By Thomas Fadul, Laboratory Manager, Forensic Identification Section, Miami-Dade Police Crime Laboratory,
n the early 1990s several shootings involving Miami, Florida, Police Department officers using Glock firearms received widespread media attention. It also revealed the Glock weapons’ identification problem.
Glock is one of a few manufacturers that use a polygonal rifled barrel. Due to this particular manufacturing process, in most cases the weapon failed to leave an identifiable signature.
Originially, Glock responded to this concern by developing a technique known as the Electronic Spark Reduction Method (ESRM).1 However, an in-depth study by the Miami-Dade, Florida, Police Department (MDPD) Crime Laboratory Bureau (CLB) found that Glock’s ESRM failed to make the firearm easier to identify.
Not until 2001, after a suspect was killed during a shooting involving three officers and the examiners were unable to positively identify which officer had fired the fatal shot, did Glock develop a barrel that left a unique signature on the bullet.
In 2003, Glock introduced the Enhanced Bullet Identification System that has become known as the “Miami Barrel.” Now an extensive study, spearheaded by the MDPD CLB, is being conducted in more than 120 crime labs across 41 states to determine the effectiveness and identifiability of the Miami Barrel. Several smaller research studies have been conducted since the barrel was first introduced, but this new study aims to provide the in-depth data required by police agencies nationwide regarding Glock weapons’ use and identification.
Development of the Miami Barrel
|Caption: Comparison of two bullets fired|
through Glock’s “EBIS” (Miami) barrel.
Deep grooves identify it as the Glock
EBIS; shallow grooves identify it to
the specific barrel.
Photo courtesy of Crime Laboratory
Bureau, Miami-Dade Police Department
In 2002, after several attempts that were deemed “not readily identifiable,”2 Glock’s chief engineer Reinhold Hirschheiter met with members of the MDPD CLB to discuss refining their marking system. The team advised Hirschheiter that the cuts being made needed to be deeper and thicker and needed to consistently score the bullets at their circumference.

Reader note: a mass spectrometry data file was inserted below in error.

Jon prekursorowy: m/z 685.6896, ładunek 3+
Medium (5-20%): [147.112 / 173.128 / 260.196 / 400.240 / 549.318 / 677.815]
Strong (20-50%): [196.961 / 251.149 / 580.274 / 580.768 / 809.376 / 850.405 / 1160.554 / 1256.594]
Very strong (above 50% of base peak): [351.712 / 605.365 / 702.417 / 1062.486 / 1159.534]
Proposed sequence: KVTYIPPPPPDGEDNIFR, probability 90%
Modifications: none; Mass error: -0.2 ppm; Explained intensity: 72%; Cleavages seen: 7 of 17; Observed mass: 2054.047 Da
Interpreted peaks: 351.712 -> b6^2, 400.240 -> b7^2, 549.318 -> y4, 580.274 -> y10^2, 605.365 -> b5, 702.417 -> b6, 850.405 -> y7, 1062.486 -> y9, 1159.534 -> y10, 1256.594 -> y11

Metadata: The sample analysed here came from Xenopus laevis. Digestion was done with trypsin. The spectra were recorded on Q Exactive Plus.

In 2003, the MDPD CLB received three new modified Glock barrels. Bore examination of the three barrels found a series of randomly spaced fine lines with the same direction as the polygonal rifling. Initial test comparisons of the three barrels found significant transfer of gross marks on fired bullets—possible subclass characteristics from the barrels—yet careful examination rendered the barrels distinct and “readily identifiable.”
Similar gross characteristics made from the deeper cuts repeated on several land impressions on test bullets from the same barrel. These gross characteristics also repeated from barrel to barrel. Although visually similar in overall width and depth, these gross characteristics were distinguished at higher powers of magnification (for example, 25X), which also aided in visualizing the fine individual characteristics imparted in the land impressions.
A total of 3,000 rounds were fired through the new barrels for durability testing. Test bullets from the barrels were microscopically compared after 3,000 rounds. Even though test bullets from both barrels possessed some similar gross characteristics, they were still distinguishable from each other. The similarities in gross characteristics were no longer as pronounced, but nevertheless aided in indexing and identifying tests from the same barrel.
Even though the findings suggested that gross (possible subclass) characteristics on consecutive land impressions will appear differently as compared to an area of similarity on a bullet from a different barrel, it was still possible that multiple lands from one barrel might have similar gross characteristics as lands from another barrel because the subclass has an appearance of a barcode (the same pattern of barcode could repeat from barrel to barrel).